The history of Halloween as we know it

We+celebrate+holidays%2C+like+Halloween%2C+every+year%2C+but+a+lot+of+times+we+don%27t+even+think+about+where+the+traditions+came+from.+So%2C+here+is+a+little+bit+of+knowledge+about+how+the+Halloween+traditions+we+celebrate+today+came+to+be.+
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The history of Halloween as we know it

We celebrate holidays, like Halloween, every year, but a lot of times we don't even think about where the traditions came from. So, here is a little bit of knowledge about how the Halloween traditions we celebrate today came to be.

We celebrate holidays, like Halloween, every year, but a lot of times we don't even think about where the traditions came from. So, here is a little bit of knowledge about how the Halloween traditions we celebrate today came to be.

Laurel Huster

We celebrate holidays, like Halloween, every year, but a lot of times we don't even think about where the traditions came from. So, here is a little bit of knowledge about how the Halloween traditions we celebrate today came to be.

Laurel Huster

Laurel Huster

We celebrate holidays, like Halloween, every year, but a lot of times we don't even think about where the traditions came from. So, here is a little bit of knowledge about how the Halloween traditions we celebrate today came to be.

Laurel Huster, Staff Writer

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We celebrate holidays like Halloween every year, but a lot of times we don’t even think about the origins of our traditions. Here’s a little bit of knowledge about how the Halloween traditions we celebrate today came to be.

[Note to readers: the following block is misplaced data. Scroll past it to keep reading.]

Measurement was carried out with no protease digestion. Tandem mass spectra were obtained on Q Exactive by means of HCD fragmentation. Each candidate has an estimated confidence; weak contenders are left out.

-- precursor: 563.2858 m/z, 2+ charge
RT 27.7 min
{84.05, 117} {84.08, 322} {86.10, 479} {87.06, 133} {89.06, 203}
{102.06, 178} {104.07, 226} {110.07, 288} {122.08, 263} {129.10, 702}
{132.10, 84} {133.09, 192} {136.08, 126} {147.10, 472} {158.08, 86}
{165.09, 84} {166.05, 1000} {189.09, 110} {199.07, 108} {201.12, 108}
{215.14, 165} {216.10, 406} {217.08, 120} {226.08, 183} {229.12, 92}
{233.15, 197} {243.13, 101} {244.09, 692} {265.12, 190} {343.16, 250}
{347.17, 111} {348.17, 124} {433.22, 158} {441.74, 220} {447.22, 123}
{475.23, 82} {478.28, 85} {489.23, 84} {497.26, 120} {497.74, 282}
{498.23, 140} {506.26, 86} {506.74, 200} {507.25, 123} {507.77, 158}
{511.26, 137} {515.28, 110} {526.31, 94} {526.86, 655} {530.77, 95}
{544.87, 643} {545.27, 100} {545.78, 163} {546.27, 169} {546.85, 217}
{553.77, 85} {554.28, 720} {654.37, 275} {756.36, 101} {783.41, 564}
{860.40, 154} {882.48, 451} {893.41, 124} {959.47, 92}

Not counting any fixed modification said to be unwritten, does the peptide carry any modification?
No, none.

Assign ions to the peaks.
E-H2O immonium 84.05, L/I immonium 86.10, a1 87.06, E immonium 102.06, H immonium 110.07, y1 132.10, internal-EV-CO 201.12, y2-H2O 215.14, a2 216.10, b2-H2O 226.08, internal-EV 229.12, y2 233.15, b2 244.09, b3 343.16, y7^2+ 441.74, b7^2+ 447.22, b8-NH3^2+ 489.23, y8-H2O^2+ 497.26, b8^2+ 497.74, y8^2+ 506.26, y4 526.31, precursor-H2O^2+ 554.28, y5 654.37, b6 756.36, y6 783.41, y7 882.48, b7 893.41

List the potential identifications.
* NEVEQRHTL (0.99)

Halloween’s ancient traditions came from the Celts who observed a festival called Samhain. According to the American Folklife Center, at this time, they believed that ghosts would be able to interact in our world.

When Irish immigrants began fleeing to America because of the potato famine of 1846, they brought over their own Halloween traditions. It was around this time that Americans began dressing up and going door to door asking for food or money.

The tradition of dressing up has European and Celtic roots.  According to a History Channel article the people believed that on Oct. 31 ghosts would be able to enter the world, and so they dressed up in masks so ghosts would not be able to recognize them.

The Atlantic reported that candy did not become a popular Halloween treat until the 1950s. The candy companies were looking for another holiday to sell their treats. Americans caught on to handing out candy because it was inexpensive and easier to hand out than bigger items like cakes or toys.

This year when you are out trick or treating or celebrating Halloween with friends, don’t forget the history behind the holiday.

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